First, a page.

The former director of the Centers for Disease Control and Prevention says he believes that the coronavirus escaped from a laboratory in Wuhan, China, despite claims from the World Health Organization to the contrary.
Dr. Robert Redfield, who directed the CDC from 2018 to the beginning of 2021 and was on the front lines of the Trump administration’s efforts to deal with the beginning of the pandemic, made his comments in an interview with CNN that aired Friday.
“If I was to guess, this virus started transmitting somewhere in September, October in Wuhan,” he told CNN’s Dr. Sanjay Gupta.
The virus was not reported to the world until early January 2020 and the first case appeared in the U.S. on Jan. 21, 2020.
Redfield noted in the interview that he was speaking for himself.
“That’s my own view. And it’s only opinion. You know, I’m allowed to have opinions now,” he said, having been replaced as part of the Biden administration’s housecleaning of Trump appointees.
“I am of the point of view that I still think the most likely etiology of this pathogen in Wuhan was from a laboratory — you know, escaped,” he said.
“Other people don’t believe that. That’s fine. Science will eventually figure it out.”
“It’s not unusual for respiratory pathogens that are being worked on in a laboratory to infect the laboratory worker,” he said.
“That’s not implying any intentionality,” Redfield said. “It’s my opinion, right? But I am a virologist. I have spent my life in virology.”
Redfield said the actions of the virus and the tale told of its origins do not align.
“I do not believe this somehow came from a bat to a human and at that moment in time, the virus that came to the human, became one of the most infectious viruses that we know in humanity for human-to-human transmission,” he said.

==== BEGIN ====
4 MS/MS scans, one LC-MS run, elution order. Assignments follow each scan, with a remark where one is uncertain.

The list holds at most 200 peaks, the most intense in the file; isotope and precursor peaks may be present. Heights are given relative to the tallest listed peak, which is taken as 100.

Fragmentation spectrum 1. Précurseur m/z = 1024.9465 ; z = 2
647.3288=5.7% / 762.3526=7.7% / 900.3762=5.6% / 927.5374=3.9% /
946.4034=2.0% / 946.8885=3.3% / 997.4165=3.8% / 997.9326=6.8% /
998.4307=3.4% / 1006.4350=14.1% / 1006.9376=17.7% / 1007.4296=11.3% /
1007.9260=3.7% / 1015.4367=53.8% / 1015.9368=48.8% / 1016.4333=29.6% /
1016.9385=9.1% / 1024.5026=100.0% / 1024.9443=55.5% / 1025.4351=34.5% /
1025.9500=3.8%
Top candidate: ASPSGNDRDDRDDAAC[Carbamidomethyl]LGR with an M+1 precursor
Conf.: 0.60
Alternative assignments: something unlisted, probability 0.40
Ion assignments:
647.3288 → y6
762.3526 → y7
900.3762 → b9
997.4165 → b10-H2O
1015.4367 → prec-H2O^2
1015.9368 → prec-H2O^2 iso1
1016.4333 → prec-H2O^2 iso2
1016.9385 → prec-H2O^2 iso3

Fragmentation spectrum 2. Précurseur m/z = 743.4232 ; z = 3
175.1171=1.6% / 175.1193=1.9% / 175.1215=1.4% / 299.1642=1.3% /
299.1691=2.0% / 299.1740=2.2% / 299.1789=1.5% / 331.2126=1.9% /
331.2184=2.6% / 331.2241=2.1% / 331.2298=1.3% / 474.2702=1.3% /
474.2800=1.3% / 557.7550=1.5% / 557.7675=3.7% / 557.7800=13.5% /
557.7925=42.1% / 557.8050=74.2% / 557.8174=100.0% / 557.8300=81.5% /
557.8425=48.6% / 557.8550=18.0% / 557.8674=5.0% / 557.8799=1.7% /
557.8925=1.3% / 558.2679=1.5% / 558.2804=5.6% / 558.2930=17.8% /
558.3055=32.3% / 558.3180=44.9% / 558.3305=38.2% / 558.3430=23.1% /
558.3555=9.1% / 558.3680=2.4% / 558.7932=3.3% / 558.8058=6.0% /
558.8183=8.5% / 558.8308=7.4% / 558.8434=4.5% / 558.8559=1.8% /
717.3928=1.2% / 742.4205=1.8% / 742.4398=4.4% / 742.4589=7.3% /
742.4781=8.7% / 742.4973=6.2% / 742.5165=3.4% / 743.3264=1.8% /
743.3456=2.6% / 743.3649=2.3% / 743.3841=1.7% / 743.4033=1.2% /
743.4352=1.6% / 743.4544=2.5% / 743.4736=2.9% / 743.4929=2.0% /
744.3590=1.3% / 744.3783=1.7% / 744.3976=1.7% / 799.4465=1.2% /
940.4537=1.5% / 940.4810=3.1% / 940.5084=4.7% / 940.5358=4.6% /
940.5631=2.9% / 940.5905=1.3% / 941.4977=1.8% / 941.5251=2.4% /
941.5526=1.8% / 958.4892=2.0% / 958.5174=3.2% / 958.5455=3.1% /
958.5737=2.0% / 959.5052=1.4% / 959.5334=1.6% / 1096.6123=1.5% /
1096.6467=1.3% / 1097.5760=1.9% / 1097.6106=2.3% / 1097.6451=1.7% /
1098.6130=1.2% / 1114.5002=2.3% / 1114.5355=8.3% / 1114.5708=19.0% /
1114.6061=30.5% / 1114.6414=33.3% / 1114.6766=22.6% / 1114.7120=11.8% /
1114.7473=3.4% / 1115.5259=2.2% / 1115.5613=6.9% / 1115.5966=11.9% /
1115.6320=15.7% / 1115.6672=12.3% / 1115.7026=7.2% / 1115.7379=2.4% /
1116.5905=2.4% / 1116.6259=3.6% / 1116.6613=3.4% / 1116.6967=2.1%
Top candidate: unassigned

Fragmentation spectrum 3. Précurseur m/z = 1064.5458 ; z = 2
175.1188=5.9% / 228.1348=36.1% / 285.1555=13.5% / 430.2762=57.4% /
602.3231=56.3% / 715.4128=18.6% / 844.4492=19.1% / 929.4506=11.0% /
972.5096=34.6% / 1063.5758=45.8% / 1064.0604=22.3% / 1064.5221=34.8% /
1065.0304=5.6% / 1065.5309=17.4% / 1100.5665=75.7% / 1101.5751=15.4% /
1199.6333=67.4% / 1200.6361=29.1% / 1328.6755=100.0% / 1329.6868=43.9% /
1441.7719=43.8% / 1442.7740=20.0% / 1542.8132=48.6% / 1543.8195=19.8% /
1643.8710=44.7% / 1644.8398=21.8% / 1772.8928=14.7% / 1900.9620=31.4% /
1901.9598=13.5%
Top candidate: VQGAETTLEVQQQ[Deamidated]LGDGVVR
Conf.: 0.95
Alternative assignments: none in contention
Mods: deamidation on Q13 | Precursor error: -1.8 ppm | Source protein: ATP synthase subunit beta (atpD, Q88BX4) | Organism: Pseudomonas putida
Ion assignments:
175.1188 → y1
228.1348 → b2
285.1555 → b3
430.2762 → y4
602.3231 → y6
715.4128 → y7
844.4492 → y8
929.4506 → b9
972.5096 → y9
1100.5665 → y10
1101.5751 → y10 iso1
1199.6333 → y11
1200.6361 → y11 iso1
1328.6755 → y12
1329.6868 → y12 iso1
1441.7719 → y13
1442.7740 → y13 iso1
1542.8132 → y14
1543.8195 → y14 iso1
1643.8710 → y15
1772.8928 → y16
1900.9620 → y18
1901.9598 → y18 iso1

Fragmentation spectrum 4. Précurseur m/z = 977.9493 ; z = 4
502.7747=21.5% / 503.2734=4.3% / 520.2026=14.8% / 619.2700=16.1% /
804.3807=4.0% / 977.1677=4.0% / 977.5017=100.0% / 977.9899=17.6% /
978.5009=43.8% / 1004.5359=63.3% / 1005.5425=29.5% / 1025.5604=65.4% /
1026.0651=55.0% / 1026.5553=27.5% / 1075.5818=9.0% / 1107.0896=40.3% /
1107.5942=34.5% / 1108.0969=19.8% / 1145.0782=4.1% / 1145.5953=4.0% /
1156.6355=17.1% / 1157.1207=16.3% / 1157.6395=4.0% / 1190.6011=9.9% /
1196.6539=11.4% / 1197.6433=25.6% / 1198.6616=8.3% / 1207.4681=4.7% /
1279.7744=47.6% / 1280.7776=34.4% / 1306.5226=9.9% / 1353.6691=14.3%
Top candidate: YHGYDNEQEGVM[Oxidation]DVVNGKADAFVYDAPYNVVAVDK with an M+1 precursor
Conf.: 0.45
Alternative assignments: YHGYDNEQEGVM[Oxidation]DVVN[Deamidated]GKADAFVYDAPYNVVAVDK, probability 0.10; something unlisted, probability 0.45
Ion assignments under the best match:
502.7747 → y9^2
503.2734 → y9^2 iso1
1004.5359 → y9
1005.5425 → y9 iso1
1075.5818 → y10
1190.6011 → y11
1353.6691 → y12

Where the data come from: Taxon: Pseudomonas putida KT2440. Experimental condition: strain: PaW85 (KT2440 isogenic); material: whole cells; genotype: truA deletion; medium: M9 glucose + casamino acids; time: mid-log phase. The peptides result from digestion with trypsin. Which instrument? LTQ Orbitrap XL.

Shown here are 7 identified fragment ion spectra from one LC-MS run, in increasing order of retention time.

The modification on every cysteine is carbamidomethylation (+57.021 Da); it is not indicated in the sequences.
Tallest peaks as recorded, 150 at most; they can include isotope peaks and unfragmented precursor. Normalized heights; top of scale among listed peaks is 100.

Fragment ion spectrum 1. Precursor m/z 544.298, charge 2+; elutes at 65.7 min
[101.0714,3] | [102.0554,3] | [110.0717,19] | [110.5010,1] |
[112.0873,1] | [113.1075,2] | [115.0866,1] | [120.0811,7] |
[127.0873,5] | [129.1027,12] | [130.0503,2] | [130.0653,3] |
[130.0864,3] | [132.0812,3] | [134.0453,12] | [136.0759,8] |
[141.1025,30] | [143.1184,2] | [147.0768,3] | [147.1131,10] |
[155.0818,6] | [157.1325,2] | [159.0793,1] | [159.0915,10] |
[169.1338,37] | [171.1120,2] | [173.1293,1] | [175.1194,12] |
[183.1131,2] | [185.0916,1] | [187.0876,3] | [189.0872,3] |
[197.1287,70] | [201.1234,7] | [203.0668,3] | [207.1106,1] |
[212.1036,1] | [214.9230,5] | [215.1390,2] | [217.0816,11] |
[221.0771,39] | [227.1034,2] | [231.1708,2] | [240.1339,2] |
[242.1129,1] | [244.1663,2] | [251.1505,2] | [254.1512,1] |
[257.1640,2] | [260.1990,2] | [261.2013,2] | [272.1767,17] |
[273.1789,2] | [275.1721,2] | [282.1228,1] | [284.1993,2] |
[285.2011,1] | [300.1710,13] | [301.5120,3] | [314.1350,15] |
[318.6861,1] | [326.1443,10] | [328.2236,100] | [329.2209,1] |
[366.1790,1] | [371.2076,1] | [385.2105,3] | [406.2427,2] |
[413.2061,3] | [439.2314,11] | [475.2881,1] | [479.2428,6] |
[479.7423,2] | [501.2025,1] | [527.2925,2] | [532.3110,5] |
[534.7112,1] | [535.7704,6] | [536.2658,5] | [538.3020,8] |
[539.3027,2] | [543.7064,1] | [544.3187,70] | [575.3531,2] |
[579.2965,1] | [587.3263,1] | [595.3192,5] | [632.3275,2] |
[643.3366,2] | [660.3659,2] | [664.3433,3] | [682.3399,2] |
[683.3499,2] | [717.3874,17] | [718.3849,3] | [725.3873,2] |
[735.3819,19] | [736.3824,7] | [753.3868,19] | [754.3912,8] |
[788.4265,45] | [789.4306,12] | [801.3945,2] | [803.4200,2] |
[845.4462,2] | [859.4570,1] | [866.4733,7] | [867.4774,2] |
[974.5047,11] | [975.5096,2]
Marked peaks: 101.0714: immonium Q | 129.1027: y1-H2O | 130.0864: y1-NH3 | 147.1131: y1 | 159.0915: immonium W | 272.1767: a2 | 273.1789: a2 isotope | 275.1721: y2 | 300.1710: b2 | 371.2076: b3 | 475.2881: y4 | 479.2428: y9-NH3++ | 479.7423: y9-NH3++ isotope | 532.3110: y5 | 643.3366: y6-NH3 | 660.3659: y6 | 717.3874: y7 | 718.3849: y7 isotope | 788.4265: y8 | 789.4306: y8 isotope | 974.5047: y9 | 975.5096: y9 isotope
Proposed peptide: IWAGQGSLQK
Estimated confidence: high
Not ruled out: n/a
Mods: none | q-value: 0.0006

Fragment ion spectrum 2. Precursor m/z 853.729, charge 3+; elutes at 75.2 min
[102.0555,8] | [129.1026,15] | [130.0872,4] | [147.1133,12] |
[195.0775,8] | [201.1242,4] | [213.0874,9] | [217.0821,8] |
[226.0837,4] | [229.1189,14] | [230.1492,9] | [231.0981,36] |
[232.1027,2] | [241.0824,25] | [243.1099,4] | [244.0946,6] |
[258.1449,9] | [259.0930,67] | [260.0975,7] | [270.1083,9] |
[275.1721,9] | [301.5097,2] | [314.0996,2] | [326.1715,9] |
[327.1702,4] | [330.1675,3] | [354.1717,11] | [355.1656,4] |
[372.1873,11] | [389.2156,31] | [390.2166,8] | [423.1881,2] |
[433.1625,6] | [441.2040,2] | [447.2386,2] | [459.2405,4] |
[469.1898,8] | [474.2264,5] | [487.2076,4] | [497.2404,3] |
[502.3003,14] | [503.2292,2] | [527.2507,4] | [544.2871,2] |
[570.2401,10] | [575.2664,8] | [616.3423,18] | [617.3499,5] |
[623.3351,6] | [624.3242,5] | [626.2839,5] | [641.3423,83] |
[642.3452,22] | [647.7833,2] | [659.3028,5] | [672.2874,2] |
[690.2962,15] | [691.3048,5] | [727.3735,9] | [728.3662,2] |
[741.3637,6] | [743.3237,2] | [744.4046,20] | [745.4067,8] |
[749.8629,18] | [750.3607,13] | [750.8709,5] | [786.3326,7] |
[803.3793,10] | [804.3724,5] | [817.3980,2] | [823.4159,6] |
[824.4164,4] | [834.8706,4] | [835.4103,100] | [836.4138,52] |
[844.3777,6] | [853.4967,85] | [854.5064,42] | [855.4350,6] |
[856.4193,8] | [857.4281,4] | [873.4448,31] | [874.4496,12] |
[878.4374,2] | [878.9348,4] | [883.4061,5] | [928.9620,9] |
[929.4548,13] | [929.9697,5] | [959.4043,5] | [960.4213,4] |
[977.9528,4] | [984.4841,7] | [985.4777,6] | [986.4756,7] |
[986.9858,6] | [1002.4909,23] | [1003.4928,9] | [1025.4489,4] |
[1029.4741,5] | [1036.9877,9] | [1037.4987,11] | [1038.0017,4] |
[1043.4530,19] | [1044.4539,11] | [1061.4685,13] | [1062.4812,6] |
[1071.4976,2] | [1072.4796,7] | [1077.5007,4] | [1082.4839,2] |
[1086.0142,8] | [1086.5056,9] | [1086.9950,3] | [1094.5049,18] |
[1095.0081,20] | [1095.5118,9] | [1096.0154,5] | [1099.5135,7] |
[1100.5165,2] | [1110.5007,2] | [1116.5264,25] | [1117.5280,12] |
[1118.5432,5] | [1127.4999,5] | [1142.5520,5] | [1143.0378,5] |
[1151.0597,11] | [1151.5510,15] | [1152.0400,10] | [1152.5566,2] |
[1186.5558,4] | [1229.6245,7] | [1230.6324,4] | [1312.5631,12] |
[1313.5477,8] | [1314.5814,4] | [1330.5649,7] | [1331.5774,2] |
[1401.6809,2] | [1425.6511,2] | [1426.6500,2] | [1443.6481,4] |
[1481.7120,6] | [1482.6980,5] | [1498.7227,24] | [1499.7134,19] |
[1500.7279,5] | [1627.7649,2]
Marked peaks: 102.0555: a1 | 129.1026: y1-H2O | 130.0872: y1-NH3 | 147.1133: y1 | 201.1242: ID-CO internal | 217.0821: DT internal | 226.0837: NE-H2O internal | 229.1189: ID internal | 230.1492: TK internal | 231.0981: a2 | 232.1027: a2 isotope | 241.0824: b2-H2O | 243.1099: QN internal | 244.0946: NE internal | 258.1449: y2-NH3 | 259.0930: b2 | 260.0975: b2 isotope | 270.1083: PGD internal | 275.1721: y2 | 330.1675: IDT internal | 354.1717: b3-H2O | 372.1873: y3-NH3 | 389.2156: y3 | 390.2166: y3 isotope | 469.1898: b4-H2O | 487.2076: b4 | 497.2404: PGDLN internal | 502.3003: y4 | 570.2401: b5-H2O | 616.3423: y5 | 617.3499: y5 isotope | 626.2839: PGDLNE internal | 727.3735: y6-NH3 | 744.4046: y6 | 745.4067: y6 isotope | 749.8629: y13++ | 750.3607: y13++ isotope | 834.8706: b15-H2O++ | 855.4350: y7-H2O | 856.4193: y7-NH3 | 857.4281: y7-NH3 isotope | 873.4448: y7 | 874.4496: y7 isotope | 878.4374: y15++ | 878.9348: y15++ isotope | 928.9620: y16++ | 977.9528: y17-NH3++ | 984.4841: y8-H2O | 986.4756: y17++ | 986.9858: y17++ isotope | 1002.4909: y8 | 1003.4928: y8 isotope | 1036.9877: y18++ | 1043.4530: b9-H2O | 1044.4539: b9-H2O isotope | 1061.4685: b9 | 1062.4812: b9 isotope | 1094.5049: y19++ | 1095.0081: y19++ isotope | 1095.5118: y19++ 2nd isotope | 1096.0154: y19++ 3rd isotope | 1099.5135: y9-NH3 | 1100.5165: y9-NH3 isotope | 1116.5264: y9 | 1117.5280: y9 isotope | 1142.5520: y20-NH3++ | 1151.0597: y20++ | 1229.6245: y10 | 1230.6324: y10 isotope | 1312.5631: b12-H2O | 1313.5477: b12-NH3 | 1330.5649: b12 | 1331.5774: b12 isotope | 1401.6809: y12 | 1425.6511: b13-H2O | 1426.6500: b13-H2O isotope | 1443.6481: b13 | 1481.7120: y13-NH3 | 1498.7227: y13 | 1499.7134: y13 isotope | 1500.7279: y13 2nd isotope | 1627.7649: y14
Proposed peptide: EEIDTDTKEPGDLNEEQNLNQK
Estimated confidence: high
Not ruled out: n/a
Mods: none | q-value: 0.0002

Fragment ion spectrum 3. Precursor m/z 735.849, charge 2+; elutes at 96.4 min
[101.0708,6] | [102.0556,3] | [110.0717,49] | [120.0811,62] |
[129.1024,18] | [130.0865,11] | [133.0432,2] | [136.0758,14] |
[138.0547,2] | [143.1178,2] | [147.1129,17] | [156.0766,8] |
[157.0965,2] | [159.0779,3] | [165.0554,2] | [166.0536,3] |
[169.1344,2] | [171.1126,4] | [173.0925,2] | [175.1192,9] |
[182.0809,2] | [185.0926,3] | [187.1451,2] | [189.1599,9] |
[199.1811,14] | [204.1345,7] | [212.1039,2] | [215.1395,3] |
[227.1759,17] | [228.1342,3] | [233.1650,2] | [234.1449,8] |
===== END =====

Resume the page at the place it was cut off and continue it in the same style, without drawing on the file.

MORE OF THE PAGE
Usually, when a virus leaps from animals to humans, Redfield explained “it takes a while for it to figure out how to become more and more efficient in human-to-human transmission.”
“I just don’t think this makes biological sense,” he said.
Redfield said that it does make sound sense, however, that the lab in Wuhan that does research on viruses was working on one that later escaped.
“Yeah, let’s just say, I have coronavirus and I’m working on it. Most of us in the lab are trying to grow a virus. We try to help make it grow better and better … so we can do experiments and figure out about it. That’s the way I put it together,” he said.
White House coronavirus adviser Dr. Anthony Fauci, however, said Redfield “was just expressing an opinion” about the possible origins of the virus, according to Politico.
“I think what he likely was expressing is that there certainly are possibilities … of how a virus adapts itself to an efficient spread among humans,” Fauci said.
“One of them is in the lab. And one of them — which is the more likely, which most public health officials agree with — is that it likely was below the radar screen, spreading in the community in China for several weeks, if not a month or more, which allowed it when it got recognized clinically to be pretty well-adapted,” he said.
Peter Ben Embarek, who led the team, said that somehow the virus was transmitted from bats to humans long before the virus was first noted in December.
“Our initial findings suggest that the introduction through an intermediary host species is the most likely pathway and one that will require more studies and more specific targeted research,” Embarek said at a news conference.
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